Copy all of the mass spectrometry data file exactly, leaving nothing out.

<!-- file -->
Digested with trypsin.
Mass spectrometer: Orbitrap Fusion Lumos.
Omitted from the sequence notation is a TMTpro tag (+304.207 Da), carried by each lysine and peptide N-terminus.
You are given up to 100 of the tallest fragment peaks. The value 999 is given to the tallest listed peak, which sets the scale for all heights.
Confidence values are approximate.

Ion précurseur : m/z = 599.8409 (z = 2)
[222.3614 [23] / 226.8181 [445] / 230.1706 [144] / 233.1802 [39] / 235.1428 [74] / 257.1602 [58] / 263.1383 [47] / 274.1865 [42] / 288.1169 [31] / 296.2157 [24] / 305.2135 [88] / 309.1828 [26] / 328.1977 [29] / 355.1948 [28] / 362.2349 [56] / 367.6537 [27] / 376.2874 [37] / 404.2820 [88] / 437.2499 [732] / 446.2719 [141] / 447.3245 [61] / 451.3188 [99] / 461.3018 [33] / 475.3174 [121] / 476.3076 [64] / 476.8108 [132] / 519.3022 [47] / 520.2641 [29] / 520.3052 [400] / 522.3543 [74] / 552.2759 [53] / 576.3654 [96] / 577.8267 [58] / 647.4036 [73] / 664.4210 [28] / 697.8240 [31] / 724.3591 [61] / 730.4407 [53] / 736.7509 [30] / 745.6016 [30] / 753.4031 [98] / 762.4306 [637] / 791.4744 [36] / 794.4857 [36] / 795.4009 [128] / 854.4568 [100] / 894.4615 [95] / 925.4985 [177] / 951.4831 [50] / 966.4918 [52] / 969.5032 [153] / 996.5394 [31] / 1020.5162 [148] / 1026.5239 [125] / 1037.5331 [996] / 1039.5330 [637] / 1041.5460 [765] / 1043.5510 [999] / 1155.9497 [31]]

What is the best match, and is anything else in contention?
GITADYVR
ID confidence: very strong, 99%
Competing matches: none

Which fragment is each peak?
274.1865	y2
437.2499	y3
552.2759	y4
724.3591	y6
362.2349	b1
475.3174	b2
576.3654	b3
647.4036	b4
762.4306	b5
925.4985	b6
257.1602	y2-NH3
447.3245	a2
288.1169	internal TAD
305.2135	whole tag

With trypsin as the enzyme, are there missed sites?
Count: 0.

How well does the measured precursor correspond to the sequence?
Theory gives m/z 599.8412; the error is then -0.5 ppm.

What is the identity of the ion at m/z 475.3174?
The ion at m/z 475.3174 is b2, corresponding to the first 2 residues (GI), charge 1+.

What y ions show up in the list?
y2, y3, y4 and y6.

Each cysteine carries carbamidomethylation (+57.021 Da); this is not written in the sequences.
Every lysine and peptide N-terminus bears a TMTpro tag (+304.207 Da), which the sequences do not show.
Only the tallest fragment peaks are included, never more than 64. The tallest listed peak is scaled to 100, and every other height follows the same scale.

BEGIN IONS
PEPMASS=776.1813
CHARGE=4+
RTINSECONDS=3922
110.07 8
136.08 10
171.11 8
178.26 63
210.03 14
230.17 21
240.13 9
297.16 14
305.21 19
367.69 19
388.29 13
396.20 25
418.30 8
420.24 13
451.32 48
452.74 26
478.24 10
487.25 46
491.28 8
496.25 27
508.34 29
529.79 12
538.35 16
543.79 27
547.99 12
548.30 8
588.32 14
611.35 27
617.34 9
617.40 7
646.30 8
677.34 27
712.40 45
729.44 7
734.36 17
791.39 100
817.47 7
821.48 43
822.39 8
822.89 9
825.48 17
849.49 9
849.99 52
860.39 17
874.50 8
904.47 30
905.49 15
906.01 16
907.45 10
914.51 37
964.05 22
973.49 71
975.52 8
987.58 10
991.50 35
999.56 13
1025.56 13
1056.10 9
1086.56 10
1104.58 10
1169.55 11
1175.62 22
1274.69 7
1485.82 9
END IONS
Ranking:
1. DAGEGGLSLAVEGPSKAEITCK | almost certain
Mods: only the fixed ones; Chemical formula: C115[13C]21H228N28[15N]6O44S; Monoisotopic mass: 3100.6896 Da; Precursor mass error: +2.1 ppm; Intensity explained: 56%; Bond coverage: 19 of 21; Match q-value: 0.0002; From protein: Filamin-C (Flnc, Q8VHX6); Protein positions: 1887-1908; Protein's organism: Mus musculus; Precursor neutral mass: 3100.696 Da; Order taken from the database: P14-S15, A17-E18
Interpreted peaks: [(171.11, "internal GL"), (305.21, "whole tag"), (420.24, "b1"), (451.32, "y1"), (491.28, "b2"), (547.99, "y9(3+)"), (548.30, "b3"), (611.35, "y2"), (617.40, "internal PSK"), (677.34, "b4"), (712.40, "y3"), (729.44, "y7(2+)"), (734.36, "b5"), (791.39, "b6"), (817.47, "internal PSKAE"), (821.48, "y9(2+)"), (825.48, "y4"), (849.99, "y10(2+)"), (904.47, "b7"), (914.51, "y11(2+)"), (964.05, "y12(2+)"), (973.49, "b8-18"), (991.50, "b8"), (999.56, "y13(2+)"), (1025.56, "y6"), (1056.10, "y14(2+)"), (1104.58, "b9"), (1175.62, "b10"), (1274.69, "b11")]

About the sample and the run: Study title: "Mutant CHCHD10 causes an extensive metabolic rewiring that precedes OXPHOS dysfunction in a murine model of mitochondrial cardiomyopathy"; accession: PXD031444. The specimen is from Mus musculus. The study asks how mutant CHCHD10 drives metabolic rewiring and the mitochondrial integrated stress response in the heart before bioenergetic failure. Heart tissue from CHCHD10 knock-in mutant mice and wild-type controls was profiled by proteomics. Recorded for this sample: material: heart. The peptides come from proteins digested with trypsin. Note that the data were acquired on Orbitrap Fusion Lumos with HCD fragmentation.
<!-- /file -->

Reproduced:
Digested with trypsin.
Mass spectrometer: Orbitrap Fusion Lumos.
Omitted from the sequence notation is a TMTpro tag (+304.207 Da), carried by each lysine and peptide N-terminus.
You are given up to 100 of the tallest fragment peaks. The value 999 is given to the tallest listed peak, which sets the scale for all heights.
Confidence values are approximate.

Ion précurseur : m/z = 599.8409 (z = 2)
[222.3614 [23] / 226.8181 [445] / 230.1706 [144] / 233.1802 [39] / 235.1428 [74] / 257.1602 [58] / 263.1383 [47] / 274.1865 [42] / 288.1169 [31] / 296.2157 [24] / 305.2135 [88] / 309.1828 [26] / 328.1977 [29] / 355.1948 [28] / 362.2349 [56] / 367.6537 [27] / 376.2874 [37] / 404.2820 [88] / 437.2499 [732] / 446.2719 [141] / 447.3245 [61] / 451.3188 [99] / 461.3018 [33] / 475.3174 [121] / 476.3076 [64] / 476.8108 [132] / 519.3022 [47] / 520.2641 [29] / 520.3052 [400] / 522.3543 [74] / 552.2759 [53] / 576.3654 [96] / 577.8267 [58] / 647.4036 [73] / 664.4210 [28] / 697.8240 [31] / 724.3591 [61] / 730.4407 [53] / 736.7509 [30] / 745.6016 [30] / 753.4031 [98] / 762.4306 [637] / 791.4744 [36] / 794.4857 [36] / 795.4009 [128] / 854.4568 [100] / 894.4615 [95] / 925.4985 [177] / 951.4831 [50] / 966.4918 [52] / 969.5032 [153] / 996.5394 [31] / 1020.5162 [148] / 1026.5239 [125] / 1037.5331 [996] / 1039.5330 [637] / 1041.5460 [765] / 1043.5510 [999] / 1155.9497 [31]]

What is the best match, and is anything else in contention?
GITADYVR
ID confidence: very strong, 99%
Competing matches: none

Which fragment is each peak?
274.1865	y2
437.2499	y3
552.2759	y4
724.3591	y6
362.2349	b1
475.3174	b2
576.3654	b3
647.4036	b4
762.4306	b5
925.4985	b6
257.1602	y2-NH3
447.3245	a2
288.1169	internal TAD
305.2135	whole tag

With trypsin as the enzyme, are there missed sites?
Count: 0.

How well does the measured precursor correspond to the sequence?
Theory gives m/z 599.8412; the error is then -0.5 ppm.

What is the identity of the ion at m/z 475.3174?
The ion at m/z 475.3174 is b2, corresponding to the first 2 residues (GI), charge 1+.

What y ions show up in the list?
y2, y3, y4 and y6.

Each cysteine carries carbamidomethylation (+57.021 Da); this is not written in the sequences.
Every lysine and peptide N-terminus bears a TMTpro tag (+304.207 Da), which the sequences do not show.
Only the tallest fragment peaks are included, never more than 64. The tallest listed peak is scaled to 100, and every other height follows the same scale.

BEGIN IONS
PEPMASS=776.1813
CHARGE=4+
RTINSECONDS=3922
110.07 8
136.08 10
171.11 8
178.26 63
210.03 14
230.17 21
240.13 9
297.16 14
305.21 19
367.69 19
388.29 13
396.20 25
418.30 8
420.24 13
451.32 48
452.74 26
478.24 10
487.25 46
491.28 8
496.25 27
508.34 29
529.79 12
538.35 16
543.79 27
547.99 12
548.30 8
588.32 14
611.35 27
617.34 9
617.40 7
646.30 8
677.34 27
712.40 45
729.44 7
734.36 17
791.39 100
817.47 7
821.48 43
822.39 8
822.89 9
825.48 17
849.49 9
849.99 52
860.39 17
874.50 8
904.47 30
905.49 15
906.01 16
907.45 10
914.51 37
964.05 22
973.49 71
975.52 8
987.58 10
991.50 35
999.56 13
1025.56 13
1056.10 9
1086.56 10
1104.58 10
1169.55 11
1175.62 22
1274.69 7
1485.82 9
END IONS
Ranking:
1. DAGEGGLSLAVEGPSKAEITCK | almost certain
Mods: only the fixed ones; Chemical formula: C115[13C]21H228N28[15N]6O44S; Monoisotopic mass: 3100.6896 Da; Precursor mass error: +2.1 ppm; Intensity explained: 56%; Bond coverage: 19 of 21; Match q-value: 0.0002; From protein: Filamin-C (Flnc, Q8VHX6); Protein positions: 1887-1908; Protein's organism: Mus musculus; Precursor neutral mass: 3100.696 Da; Order taken from the database: P14-S15, A17-E18
Interpreted peaks: [(171.11, "internal GL"), (305.21, "whole tag"), (420.24, "b1"), (451.32, "y1"), (491.28, "b2"), (547.99, "y9(3+)"), (548.30, "b3"), (611.35, "y2"), (617.40, "internal PSK"), (677.34, "b4"), (712.40, "y3"), (729.44, "y7(2+)"), (734.36, "b5"), (791.39, "b6"), (817.47, "internal PSKAE"), (821.48, "y9(2+)"), (825.48, "y4"), (849.99, "y10(2+)"), (904.47, "b7"), (914.51, "y11(2+)"), (964.05, "y12(2+)"), (973.49, "b8-18"), (991.50, "b8"), (999.56, "y13(2+)"), (1025.56, "y6"), (1056.10, "y14(2+)"), (1104.58, "b9"), (1175.62, "b10"), (1274.69, "b11")]

About the sample and the run: Study title: "Mutant CHCHD10 causes an extensive metabolic rewiring that precedes OXPHOS dysfunction in a murine model of mitochondrial cardiomyopathy"; accession: PXD031444. The specimen is from Mus musculus. The study asks how mutant CHCHD10 drives metabolic rewiring and the mitochondrial integrated stress response in the heart before bioenergetic failure. Heart tissue from CHCHD10 knock-in mutant mice and wild-type controls was profiled by proteomics. Recorded for this sample: material: heart. The peptides come from proteins digested with trypsin. Note that the data were acquired on Orbitrap Fusion Lumos with HCD fragmentation.